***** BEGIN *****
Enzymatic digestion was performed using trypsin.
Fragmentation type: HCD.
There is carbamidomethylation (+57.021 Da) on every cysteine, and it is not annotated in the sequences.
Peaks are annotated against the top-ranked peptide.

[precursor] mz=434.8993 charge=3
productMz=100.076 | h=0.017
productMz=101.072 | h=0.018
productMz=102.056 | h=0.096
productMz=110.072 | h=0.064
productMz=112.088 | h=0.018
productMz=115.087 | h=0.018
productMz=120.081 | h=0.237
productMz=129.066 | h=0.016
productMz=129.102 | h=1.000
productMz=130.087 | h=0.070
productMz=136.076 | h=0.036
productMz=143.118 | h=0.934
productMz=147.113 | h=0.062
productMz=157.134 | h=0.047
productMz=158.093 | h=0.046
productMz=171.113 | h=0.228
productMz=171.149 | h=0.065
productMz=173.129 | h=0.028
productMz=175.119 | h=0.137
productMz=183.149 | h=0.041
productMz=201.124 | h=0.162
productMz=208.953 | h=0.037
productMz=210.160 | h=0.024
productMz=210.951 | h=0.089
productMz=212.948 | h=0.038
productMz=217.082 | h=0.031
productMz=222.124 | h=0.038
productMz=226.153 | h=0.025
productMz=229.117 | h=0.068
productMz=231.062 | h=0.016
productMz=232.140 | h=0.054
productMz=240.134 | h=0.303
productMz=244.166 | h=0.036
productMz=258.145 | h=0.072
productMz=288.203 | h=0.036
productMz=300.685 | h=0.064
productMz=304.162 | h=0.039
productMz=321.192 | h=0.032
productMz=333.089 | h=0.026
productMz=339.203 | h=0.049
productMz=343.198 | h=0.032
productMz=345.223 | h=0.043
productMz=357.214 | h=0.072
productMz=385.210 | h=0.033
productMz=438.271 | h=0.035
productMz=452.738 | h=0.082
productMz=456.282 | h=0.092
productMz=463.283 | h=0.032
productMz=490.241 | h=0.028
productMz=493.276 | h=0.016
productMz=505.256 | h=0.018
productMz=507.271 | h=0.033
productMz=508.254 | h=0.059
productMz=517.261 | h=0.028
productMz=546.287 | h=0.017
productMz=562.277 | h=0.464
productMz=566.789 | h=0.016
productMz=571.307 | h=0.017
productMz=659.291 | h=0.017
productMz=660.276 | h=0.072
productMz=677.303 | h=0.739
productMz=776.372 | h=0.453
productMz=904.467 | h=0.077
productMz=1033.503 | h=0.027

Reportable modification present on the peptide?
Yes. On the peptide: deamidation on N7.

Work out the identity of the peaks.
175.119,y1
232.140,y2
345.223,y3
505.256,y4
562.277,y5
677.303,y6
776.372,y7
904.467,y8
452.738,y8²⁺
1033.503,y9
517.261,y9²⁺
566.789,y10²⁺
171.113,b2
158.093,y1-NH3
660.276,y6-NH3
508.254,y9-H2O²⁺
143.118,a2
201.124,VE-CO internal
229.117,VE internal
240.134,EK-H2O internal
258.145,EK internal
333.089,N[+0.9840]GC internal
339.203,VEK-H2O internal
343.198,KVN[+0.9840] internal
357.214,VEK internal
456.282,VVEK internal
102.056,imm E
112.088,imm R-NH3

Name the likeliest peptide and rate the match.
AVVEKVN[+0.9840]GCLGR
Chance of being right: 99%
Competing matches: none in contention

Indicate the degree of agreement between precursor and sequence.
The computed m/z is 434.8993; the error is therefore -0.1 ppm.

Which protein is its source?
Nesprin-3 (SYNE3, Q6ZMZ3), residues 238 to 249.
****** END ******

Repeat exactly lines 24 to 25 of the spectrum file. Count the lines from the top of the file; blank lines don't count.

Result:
productMz=175.119 | h=0.137
productMz=183.149 | h=0.041